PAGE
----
The Past-Future of Publishing0
I have this bad habit of not reading interesting articles at the time I’m in the magazine but instead ripping them out to come back to later. What this really means is that I now have enough pages of articles to catch up that they are essentially several books in and of themselves. Despite my best intentions, I never really get around to reading those interesting things. Fortunately I find them still interesting even a year or two later; I know, because I’m now making myself dig through those folders and read the articles at last. This also means that I’m not really reading any of my books right now, because I’m dedicating myself to these old articles.
At the moment I’m reading an old New Yorker piece called “Books Will Endure, but Will Publishers?” If you’re a reader, a writer, or in publishing, you’re familiar with this concern. “For the past year … we’ve been hearing that new digital technology will make books obsolete,” James Surowiecki comments. “Bookstores will become miniature ghost towns, and the big publishers, with their stiff-necked fixation on ‘the book,’ will dry up and blow away.”
This outlook fascinates me because this article is actually from the June 19 & 26, 2000, issue. The digital piece that had everyone concerned about the future of books Stephen King’s downloadable novella. I remember e-book devices from that time, or at least one. My boss had one, to test as a publisher, and it seemed clunky and not very slick. But this article could see that, in the very near future, the technology would get better and that publishing would need to learn to transform itself to embrace the technology, that many authors might not even need publishers to release their books, that indie publishers could thrive on these changes.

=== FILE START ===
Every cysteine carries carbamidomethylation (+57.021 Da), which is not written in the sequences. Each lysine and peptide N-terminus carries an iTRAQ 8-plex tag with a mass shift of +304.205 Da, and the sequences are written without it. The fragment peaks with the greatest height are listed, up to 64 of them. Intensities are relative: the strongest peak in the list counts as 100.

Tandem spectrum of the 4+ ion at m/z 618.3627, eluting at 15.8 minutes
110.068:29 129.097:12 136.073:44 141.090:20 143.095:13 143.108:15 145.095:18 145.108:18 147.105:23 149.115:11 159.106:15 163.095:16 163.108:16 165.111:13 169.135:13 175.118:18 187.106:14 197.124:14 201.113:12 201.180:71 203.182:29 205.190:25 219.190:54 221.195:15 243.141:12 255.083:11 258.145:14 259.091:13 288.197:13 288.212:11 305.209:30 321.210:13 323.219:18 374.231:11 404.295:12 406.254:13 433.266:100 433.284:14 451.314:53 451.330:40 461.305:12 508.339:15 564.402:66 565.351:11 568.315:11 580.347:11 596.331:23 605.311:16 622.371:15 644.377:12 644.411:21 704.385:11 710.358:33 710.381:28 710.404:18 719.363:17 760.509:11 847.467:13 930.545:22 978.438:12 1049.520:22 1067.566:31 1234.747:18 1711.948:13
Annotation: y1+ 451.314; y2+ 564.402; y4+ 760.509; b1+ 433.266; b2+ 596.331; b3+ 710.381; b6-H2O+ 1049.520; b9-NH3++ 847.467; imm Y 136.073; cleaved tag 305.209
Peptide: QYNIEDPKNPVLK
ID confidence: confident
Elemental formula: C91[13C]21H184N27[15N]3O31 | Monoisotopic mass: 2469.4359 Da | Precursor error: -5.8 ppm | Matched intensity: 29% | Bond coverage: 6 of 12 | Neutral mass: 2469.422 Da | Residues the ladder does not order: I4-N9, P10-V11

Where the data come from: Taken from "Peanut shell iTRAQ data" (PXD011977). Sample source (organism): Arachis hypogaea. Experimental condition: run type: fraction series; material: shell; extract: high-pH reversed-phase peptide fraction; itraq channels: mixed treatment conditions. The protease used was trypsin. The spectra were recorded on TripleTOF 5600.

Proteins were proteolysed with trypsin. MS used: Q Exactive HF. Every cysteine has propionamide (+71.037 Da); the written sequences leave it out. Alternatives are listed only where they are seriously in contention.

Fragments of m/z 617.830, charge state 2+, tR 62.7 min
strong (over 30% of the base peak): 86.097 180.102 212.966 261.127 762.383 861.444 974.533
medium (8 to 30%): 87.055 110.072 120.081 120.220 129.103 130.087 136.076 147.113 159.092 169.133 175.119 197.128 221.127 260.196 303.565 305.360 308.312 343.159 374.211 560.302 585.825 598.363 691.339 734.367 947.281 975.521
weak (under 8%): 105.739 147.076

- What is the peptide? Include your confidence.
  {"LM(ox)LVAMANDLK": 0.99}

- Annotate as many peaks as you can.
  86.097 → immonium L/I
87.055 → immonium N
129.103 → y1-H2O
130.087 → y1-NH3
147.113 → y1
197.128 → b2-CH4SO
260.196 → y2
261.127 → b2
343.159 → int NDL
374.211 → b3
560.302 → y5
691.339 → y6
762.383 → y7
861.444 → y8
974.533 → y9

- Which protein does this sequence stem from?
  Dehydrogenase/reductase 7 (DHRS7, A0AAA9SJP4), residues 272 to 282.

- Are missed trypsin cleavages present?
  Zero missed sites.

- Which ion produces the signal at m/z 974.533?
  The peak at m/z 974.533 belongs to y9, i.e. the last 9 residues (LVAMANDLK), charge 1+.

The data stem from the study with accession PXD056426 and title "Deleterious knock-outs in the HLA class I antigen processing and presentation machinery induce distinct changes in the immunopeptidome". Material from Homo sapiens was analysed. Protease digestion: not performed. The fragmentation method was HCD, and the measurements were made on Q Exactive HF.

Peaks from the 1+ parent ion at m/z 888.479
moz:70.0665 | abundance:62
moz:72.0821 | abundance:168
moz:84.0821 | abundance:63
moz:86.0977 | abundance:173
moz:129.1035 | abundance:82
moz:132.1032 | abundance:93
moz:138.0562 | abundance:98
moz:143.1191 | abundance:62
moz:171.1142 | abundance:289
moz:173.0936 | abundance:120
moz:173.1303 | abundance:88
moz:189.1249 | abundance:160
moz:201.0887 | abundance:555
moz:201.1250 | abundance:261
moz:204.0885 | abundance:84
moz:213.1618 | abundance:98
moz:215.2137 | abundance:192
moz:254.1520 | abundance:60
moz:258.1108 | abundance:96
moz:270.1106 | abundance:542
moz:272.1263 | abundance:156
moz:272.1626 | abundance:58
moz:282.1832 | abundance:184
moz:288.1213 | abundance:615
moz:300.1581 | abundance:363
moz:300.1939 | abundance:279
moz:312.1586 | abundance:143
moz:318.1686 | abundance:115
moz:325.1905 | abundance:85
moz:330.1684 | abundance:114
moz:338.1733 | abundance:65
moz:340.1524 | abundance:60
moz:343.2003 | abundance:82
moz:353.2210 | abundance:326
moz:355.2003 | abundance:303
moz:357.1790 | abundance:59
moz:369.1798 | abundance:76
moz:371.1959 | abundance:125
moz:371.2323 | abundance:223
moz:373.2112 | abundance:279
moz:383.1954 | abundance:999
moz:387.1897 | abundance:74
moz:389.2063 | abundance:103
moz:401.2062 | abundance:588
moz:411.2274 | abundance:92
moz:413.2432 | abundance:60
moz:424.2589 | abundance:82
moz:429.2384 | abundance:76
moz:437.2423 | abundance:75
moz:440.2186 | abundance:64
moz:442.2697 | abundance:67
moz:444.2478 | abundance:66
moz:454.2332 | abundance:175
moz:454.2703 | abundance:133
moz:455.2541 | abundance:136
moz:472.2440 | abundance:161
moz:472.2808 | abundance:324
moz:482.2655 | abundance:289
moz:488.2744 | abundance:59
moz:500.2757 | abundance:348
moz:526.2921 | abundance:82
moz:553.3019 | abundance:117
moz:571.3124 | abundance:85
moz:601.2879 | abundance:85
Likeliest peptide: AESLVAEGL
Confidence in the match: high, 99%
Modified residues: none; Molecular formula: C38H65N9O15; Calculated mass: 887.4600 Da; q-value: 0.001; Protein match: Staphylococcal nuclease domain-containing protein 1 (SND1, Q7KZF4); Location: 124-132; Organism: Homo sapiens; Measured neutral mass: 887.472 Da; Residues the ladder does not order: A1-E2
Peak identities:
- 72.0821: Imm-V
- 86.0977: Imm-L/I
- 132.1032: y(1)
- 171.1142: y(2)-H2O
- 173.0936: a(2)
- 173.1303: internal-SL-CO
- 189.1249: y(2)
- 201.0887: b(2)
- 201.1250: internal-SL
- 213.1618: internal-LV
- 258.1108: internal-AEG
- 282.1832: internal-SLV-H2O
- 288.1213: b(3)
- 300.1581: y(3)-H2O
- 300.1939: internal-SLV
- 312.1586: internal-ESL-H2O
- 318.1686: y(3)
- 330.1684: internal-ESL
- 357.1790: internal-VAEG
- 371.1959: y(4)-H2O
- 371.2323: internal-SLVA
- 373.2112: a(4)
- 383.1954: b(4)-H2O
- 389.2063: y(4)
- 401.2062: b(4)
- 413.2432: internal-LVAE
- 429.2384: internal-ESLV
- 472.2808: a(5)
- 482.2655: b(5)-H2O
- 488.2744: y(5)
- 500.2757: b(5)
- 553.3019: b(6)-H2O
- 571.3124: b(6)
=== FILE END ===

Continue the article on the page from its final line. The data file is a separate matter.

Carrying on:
It’s a little funny to look back over the past dozen years since this article was written and see their praise of texts that could be downloaded onto your computer for reading—or even your Palm Pilot—when we avid readers carry infinitely more portable and convenient iPads and devoted e-reader devices. But this article saw the future pretty clearly—that people would be interested in print and digital together and that digital reading could open up new opportunities for authors and publishers. Twelve years later, we are in that world – an even better version of that world … and it’s pretty awesome.